[i]n the case at bar, Plaintiffs' proof is from the affidavit of Dr. Morisy which states that the 'delay of four (4) months ... increased the likelihood of Mrs. Kilpatrick suffering irreparable damage.' This proof deals with future effect resulting from the action of the physician. The affidavit does not state the delay of four months caused Mrs. Kilpatrick to suffer irreparable damage. It merely states that there is a likelihood or probability that the delay would cause irreparable damage.

Accordingly, the Court of Appeals affirmed the dismissal of the case.


A proper resolution of the present controversy requires that it be viewed in the context of certain well-established principles of tort law. Because this case centers on medical malpractice, the starting point is T.C.A. § 29-26-115(a). According to this statute, the plaintiff in a medical malpractice case has the burden of proving the following:

(1) The recognized standard of acceptable professional practice in the profession and the specialty thereof, if any, that the defendant practices in the community in which he practices or in a similar community at the time the alleged injury or wrongful action occurred;

(2) That the defendant acted with less than or failed to act with ordinary and

Page 598

reasonable care in accordance with such standard; and

(3) As a proximate result of the defendant's negligent act or omission, the plaintiff suffered injuries which would not otherwise have occurred.

This statute codifies the common law elements of negligence--duty, breach of duty, causation, proximate cause, and damages. Cardwell v. Bechtol, 724 S.W.2d 739, 753 (Tenn.1987); Dolan v. Cunningham, 648 S.W.2d 652, 654 (Tenn.App.1982). No claim for negligence can succeed in the absence of any one of these elements. Bradshaw v. Daniel, 854 S.W.2d 865, 869 (Tenn.1993).

Cases involving the "loss of chance" theory of recovery necessarily focus on the elements of causation and proximate cause. See, e.g., Kramer v. Lewisville Memorial Hosp., 858 S.W.2d 397 (Tex.1993). Causation, or cause in fact, means that the injury or harm would not have occurred "but for" the defendant's negligent conduct. See Caldwell v. Ford Motor Co., 619 S.W.2d 534, 543 (Tenn.App.1981); Wyatt v. Winnebago Industries, Inc., 566 S.W.2d 276, 280 (Tenn.App.1977). Once it is established that the defendant's negligent conduct was, in point of fact, the actual cause of the plaintiff's injury or harm, the focus then becomes whether the policy of the law will extend responsibility for that negligent conduct to the consequences that have occurred. As this Court stated in Doe v. Linder Const. Co., Inc., 845 S.W.2d 173 (Tenn.1992), "legal responsibility must be limited to those causes which are so closely connected with the result and are of such significance that the law is justified in imposing liability. Some boundary must be set...." Doe, 845 S.W.2d at 181 (quoting Prosser and Keeton, The Law of Torts 264 (5th ed. 1984)). Fixing this boundary of liability is the purpose underlying the element of proximate cause. Proximate cause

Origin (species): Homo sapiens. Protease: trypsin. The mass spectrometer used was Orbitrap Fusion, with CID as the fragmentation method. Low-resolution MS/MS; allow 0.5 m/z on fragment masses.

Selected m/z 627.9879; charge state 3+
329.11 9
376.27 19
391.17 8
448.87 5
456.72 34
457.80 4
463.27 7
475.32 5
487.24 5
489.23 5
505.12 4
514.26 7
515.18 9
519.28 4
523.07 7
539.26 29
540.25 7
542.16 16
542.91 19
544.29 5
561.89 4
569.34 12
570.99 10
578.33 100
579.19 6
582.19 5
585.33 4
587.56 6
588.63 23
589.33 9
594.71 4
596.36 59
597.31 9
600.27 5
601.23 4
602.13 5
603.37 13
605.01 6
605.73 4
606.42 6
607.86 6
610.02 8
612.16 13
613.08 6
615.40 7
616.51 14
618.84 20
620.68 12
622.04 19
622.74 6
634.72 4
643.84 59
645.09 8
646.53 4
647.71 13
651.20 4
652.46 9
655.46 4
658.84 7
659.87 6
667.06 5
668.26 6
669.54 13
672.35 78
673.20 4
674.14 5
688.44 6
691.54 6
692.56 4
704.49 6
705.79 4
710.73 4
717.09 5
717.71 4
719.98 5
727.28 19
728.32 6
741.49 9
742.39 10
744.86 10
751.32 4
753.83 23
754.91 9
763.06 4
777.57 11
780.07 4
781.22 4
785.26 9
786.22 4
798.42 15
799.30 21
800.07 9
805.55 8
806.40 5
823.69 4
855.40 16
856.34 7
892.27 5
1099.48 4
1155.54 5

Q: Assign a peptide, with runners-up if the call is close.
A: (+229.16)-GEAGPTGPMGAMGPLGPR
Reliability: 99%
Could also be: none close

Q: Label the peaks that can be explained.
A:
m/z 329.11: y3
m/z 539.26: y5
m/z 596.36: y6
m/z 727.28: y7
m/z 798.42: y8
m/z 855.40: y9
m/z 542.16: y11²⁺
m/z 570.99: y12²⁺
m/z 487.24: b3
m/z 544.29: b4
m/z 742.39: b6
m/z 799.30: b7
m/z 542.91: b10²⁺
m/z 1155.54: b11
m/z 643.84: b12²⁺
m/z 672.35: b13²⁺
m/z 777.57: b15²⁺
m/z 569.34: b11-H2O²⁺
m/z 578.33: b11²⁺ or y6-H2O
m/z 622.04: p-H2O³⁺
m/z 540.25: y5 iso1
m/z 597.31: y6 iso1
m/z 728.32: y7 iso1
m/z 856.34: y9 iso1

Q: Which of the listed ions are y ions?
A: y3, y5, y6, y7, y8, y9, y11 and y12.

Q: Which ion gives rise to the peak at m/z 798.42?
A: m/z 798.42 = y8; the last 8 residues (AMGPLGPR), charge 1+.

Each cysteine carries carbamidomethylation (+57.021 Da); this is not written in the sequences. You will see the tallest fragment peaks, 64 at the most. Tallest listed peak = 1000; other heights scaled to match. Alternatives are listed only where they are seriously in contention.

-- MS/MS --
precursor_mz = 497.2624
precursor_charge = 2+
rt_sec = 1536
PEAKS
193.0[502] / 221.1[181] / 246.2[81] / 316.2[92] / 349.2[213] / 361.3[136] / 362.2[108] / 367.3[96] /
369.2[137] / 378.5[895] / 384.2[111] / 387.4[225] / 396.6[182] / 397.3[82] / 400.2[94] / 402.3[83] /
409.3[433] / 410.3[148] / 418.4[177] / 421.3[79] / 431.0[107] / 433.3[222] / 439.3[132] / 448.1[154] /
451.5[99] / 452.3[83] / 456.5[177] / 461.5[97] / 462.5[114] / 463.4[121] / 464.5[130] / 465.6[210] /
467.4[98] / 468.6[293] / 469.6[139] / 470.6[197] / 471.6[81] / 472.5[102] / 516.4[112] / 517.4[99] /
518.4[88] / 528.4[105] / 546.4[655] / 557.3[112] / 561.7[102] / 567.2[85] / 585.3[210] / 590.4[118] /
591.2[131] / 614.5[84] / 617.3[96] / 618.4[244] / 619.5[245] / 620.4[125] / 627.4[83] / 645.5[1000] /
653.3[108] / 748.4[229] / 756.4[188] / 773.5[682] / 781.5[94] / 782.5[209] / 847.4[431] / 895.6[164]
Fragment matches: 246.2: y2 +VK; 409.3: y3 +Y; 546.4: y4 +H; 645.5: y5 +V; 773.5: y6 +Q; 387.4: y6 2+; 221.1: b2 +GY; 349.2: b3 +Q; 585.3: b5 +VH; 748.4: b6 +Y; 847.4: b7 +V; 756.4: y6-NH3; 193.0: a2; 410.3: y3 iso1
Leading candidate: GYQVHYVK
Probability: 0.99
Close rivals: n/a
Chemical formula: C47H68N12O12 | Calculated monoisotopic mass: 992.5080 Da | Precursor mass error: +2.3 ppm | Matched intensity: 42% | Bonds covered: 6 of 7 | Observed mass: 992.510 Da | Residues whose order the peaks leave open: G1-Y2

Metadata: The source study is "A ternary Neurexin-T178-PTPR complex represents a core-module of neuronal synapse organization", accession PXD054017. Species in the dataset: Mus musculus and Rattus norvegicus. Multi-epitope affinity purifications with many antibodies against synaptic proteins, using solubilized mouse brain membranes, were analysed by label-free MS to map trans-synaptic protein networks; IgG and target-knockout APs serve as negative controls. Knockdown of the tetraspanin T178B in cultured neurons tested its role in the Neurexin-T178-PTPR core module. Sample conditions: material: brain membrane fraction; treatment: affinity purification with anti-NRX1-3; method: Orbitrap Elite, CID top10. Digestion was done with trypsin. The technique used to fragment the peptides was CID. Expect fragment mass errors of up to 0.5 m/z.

is merely the limitation which the courts have placed upon the actor's responsibility for the consequences of the actor's conduct.... [T]he consequences of an act go forward to eternity, and the causes of an event go back to the dawn of human events, and beyond. Any attempt to impose responsibility upon such a basis would result in infinite liability.... 1


Causation and proximate cause are distinct elements of negligence, and both must be proven by the plaintiff by a preponderance of the evidence. Bradshaw, 854 S.W.2d at 869; McClenahan v. Cooley, 806 S.W.2d 767, 774 (Tenn.1991); Smith v. Gore, 728 S.W.2d 738, 749 (Tenn.1987). "Causation (or cause in fact) is a very different concept from that of proximate cause. Causation refers to the cause and effect relationship between the tortious conduct and the injury. The doctrine of proximate cause encompasses the whole panoply of rules that may deny liability for otherwise actionable causes of harm." King, Causation, Valuation, and Chance in Personal Injury Torts Involving Preexisting Injuries and Future Consequences, 90 Yale L.J. 1353, 1355 n. 7 (1981). Thus, proximate cause, or legal cause, concerns a determination of whether legal liability should be imposed where cause in fact has been established. McKellips v. Saint Francis Hosp., 741 P.2d 467 (Okl.1987). "Cause in fact, on the other hand, deals with the 'but for' consequences of an act. 'The defendant's conduct is a cause of the event if the event would not have occurred but for that conduct.' " Id. at 470 (quoting Prosser and Keeton, The Law of Torts 266 (5th ed. 1984)).

The critical issue in this appeal, as in all loss of chance cases, is whether the Plaintiffs have failed, as a matter of law, to establish the existence of causation, i.e., that the purported medical malpractice actually...